VIENNA – The United Nations’ atomic watchdog agency is still waiting for information from Iran on the discovery of uranium particles at a site near Tehran, the agency’s new director general told The Associated Press on Tuesday in an interview.
In his first day as head of the International Atomic Energy Agency, Rafael Grossi said that the organization has been “in conversation” with Iran about the discovery and that it is “not a closed matter.”
“The process continues,” he said. “We have so far not received an entirely satisfactory reply from them, but the exchanges continue.”
The U.S. and Israel had been pressing the IAEA for some time to look into the Turquzabad facility, which Israeli Prime Minister Benjamin Netanyahu described to the U.N. in 2018 as a "secret atomic warehouse."
In November, the agency confirmed that its inspectors had found uranium of man-made origin "at a location in Iran not declared to the agency."
Israel has alleged that material at the site came from an Iranian military program involving work on nuclear weapons and was subsequently cleared out. Iran denies pursuing nuclear weapons and says its program is peaceful.
Responding to criticism that the IAEA dragged its feet in the investigation, Grossi acknowledged that the matter is urgent because samples can degrade.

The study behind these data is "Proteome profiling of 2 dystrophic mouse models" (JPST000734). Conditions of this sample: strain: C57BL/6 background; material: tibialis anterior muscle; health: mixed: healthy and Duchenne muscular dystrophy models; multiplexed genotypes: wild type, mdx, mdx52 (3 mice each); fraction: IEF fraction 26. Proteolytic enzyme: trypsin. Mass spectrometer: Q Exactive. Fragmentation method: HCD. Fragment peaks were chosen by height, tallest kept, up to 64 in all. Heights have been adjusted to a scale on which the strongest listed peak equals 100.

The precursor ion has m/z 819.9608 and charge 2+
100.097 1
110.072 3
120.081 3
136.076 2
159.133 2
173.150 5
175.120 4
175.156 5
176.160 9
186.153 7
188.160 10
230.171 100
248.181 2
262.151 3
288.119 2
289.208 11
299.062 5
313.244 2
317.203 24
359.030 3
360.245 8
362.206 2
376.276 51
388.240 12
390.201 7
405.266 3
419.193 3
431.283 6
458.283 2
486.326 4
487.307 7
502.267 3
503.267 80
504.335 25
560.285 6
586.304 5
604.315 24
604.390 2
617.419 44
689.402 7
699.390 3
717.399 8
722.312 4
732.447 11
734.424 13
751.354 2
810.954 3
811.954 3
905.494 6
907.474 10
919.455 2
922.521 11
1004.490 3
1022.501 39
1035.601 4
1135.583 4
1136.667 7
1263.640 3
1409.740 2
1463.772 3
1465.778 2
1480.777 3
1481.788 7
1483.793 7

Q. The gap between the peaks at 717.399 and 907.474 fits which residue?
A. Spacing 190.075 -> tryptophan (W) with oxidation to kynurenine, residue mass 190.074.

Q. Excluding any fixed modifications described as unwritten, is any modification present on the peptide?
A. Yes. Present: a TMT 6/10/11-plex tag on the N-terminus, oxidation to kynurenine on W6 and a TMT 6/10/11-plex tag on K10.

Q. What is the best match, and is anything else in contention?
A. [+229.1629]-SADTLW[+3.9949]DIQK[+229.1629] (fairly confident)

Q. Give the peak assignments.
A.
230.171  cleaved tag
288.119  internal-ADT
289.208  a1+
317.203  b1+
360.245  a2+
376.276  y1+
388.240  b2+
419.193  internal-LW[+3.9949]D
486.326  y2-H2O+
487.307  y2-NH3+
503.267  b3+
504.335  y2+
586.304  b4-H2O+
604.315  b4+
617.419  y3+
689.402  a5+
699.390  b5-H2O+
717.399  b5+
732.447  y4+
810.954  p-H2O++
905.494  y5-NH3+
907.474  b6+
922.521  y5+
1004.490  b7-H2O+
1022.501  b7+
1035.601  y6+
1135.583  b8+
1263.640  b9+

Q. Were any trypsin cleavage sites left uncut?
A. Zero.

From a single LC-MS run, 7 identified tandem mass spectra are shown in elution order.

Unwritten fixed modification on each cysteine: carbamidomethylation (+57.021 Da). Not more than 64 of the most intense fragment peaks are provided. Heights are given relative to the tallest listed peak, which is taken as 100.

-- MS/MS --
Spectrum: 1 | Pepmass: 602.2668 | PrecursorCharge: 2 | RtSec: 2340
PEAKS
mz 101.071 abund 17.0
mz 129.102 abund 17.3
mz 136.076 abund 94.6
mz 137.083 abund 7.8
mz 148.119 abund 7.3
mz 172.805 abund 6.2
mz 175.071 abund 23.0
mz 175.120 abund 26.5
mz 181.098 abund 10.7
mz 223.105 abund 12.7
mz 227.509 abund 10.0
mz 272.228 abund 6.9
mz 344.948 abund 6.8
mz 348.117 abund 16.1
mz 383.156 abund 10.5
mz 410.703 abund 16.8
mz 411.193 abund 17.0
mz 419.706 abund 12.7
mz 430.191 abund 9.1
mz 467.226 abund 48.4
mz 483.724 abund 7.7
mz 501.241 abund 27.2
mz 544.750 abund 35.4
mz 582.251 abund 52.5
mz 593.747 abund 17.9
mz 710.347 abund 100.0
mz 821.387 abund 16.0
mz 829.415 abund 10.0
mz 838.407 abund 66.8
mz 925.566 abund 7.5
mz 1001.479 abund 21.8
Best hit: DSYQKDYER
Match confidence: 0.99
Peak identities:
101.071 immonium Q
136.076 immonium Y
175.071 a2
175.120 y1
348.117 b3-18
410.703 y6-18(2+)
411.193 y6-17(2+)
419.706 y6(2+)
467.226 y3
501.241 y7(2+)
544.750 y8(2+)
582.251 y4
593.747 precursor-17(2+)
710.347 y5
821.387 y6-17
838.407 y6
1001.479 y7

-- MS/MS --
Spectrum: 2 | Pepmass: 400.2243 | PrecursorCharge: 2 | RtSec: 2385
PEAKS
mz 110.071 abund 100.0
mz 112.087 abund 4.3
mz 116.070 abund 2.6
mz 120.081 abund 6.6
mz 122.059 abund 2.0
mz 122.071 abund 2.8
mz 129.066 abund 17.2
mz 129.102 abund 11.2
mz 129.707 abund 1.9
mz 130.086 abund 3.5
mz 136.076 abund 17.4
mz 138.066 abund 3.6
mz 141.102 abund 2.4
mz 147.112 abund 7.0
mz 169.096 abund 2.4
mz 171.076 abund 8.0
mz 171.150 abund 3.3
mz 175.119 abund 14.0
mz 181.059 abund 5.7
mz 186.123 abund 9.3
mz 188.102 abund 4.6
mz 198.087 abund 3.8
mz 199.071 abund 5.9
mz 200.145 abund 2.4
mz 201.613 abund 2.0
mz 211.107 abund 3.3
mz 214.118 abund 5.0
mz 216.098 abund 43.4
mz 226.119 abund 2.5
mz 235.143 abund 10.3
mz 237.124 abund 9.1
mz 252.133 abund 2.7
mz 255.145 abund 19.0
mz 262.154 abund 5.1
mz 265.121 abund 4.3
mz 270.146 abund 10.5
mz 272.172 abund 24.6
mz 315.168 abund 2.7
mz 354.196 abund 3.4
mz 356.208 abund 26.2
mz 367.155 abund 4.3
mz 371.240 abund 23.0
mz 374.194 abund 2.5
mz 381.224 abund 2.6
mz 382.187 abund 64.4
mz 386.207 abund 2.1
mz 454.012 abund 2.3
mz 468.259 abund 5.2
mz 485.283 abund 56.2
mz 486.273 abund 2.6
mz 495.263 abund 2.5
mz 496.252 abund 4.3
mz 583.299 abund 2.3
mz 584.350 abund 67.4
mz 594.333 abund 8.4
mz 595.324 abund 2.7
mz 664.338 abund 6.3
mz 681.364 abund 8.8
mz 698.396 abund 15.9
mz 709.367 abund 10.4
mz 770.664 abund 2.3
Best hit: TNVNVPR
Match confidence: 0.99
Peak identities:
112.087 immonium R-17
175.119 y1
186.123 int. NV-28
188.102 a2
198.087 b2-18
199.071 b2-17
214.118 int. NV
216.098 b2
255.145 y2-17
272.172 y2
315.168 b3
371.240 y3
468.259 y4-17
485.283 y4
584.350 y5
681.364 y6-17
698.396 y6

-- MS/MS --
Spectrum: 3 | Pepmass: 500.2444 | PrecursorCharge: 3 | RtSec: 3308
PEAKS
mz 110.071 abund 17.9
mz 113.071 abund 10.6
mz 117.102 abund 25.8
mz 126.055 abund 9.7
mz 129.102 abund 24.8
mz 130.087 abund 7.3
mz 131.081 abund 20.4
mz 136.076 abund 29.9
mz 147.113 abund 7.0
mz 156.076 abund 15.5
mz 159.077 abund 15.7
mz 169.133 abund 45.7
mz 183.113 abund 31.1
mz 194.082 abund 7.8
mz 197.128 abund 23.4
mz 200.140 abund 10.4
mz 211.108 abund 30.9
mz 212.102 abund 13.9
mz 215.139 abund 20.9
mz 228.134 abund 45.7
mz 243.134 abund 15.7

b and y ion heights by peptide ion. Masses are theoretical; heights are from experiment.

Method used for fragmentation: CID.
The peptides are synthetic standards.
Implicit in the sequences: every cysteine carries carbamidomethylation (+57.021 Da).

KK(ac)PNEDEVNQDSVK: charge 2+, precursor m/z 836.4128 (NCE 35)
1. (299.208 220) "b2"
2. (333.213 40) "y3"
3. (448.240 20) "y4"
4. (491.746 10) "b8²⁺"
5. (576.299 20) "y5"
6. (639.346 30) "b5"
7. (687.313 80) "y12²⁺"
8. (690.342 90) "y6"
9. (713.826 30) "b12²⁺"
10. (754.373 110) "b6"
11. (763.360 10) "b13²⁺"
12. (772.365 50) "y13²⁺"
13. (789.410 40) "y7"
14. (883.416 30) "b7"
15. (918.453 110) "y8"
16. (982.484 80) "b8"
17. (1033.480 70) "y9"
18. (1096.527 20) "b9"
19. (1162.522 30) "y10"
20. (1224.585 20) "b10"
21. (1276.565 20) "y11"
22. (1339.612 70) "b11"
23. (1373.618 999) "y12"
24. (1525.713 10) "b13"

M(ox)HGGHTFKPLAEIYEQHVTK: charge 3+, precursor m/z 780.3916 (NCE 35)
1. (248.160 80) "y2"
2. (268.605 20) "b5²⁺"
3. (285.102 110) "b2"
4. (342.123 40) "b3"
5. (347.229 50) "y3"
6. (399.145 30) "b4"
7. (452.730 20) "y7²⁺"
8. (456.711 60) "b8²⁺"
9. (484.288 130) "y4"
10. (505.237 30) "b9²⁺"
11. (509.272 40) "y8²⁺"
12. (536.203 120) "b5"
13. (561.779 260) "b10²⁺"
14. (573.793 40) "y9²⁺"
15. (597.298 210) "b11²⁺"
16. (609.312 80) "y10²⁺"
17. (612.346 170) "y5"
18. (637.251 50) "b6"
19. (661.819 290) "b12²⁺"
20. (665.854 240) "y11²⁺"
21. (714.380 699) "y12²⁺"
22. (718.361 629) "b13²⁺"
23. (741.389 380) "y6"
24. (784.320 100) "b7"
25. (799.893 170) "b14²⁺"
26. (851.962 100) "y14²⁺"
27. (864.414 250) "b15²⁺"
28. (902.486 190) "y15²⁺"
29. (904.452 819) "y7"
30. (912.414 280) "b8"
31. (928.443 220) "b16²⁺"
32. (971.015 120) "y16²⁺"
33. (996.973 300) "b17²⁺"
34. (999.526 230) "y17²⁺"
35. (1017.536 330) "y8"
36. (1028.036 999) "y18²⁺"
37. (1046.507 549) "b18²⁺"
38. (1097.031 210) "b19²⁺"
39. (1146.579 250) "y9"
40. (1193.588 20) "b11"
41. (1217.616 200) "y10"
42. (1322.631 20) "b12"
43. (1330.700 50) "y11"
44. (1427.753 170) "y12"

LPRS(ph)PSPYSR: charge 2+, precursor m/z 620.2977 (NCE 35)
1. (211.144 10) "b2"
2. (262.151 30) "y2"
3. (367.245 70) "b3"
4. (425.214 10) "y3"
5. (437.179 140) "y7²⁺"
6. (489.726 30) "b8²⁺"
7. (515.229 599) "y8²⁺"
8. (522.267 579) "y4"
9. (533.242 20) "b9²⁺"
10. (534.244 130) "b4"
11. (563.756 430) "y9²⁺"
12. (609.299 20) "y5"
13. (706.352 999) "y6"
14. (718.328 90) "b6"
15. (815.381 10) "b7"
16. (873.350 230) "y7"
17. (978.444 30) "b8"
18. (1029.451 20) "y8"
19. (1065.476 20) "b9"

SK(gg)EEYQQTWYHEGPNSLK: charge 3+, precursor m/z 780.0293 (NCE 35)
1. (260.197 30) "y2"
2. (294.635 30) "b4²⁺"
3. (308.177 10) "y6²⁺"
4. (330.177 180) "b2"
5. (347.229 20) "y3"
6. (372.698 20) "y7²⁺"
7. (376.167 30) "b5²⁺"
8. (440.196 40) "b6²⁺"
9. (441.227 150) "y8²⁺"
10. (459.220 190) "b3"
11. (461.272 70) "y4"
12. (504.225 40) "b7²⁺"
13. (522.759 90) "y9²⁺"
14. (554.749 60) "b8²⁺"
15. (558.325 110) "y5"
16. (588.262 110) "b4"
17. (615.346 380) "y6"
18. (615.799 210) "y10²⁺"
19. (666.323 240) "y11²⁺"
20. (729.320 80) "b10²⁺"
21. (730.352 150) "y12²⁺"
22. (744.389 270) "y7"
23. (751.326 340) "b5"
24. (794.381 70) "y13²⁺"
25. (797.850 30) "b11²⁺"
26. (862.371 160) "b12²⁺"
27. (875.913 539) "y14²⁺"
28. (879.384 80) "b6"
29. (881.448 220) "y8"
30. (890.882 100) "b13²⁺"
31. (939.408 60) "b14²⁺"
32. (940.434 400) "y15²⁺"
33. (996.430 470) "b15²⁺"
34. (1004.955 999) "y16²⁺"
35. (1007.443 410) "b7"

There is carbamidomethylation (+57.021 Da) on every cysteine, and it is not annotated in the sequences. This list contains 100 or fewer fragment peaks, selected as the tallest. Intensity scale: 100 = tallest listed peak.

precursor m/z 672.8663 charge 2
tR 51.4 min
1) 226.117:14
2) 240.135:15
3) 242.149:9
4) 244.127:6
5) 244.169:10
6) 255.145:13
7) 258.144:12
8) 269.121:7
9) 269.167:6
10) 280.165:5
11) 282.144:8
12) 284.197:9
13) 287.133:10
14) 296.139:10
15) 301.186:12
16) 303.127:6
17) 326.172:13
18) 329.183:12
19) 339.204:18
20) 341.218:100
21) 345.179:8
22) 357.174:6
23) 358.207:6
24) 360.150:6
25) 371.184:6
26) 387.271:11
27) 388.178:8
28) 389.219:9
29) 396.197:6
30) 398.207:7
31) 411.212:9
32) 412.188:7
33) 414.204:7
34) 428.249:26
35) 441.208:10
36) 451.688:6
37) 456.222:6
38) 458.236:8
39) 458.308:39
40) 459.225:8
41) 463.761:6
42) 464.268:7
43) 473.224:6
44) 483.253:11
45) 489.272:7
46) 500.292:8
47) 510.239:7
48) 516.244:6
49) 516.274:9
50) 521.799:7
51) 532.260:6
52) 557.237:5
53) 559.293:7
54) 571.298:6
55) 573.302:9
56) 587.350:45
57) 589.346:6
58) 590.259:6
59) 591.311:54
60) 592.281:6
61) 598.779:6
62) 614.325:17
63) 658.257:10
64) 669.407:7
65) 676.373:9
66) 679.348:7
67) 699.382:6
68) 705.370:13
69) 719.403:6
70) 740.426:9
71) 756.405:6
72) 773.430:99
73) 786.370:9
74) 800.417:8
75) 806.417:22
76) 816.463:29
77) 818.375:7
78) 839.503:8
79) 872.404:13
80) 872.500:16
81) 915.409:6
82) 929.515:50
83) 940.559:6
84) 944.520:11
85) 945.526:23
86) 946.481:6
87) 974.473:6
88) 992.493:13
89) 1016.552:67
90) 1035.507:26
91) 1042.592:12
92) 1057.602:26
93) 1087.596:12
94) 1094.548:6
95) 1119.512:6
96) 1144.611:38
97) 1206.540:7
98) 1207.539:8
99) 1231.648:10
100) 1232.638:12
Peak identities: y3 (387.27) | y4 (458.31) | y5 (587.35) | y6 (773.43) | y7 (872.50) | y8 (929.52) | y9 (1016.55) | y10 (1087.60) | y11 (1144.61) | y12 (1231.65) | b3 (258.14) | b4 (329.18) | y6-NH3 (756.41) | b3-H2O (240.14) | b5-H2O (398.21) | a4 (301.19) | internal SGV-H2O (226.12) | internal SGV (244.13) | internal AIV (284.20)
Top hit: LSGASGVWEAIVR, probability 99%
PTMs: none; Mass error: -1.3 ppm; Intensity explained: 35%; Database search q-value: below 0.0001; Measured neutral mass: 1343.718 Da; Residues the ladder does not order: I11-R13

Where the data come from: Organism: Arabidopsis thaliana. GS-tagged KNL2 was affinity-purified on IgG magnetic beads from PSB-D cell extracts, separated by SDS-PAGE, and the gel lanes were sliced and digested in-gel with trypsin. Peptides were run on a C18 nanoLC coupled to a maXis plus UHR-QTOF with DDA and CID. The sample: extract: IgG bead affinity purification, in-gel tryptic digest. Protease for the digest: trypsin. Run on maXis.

“The timely response to our questions is very important,” he added.
Grossi, a 58-year-old Argentine diplomat, succeeded Yukiya Amano, who died in July. He takes over for a four-year term at a time when the nuclear deal between Iran and world powers is unraveling.
The landmark 2015 deal known as the Joint Comprehensive Plan of Action promised Iran economic incentives in exchange for curbs on its nuclear program. The IAEA’s role has been to inspect and verify Iran’s compliance with the deal.
With the unilateral withdrawal of the United States from the agreement last year and the imposition of new American sanctions, Iran’s economy has struggled. So far, the other nations involved — France, Germany, Britain, China and Russia — have been unable to offset the effects, and Iran has slowly been violating the terms of the JCPOA.
Amid the economic discontent, many Iranians have taken to the streets recently to protest rising gasoline prices, and the Iranian government has cracked down violently, killing more than 200 people.
Despite the unrest, Grossi said his agency’s inspectors have still been able to carry out their work, and Iran has been providing access to nuclear facilities.
“There have been certain issues, but we have been working reasonably well,” Grossi said. “Necessary precautions are imposed because of the situation but we are working.”
Associated Press Writer David Rising in Berlin contributed to this story.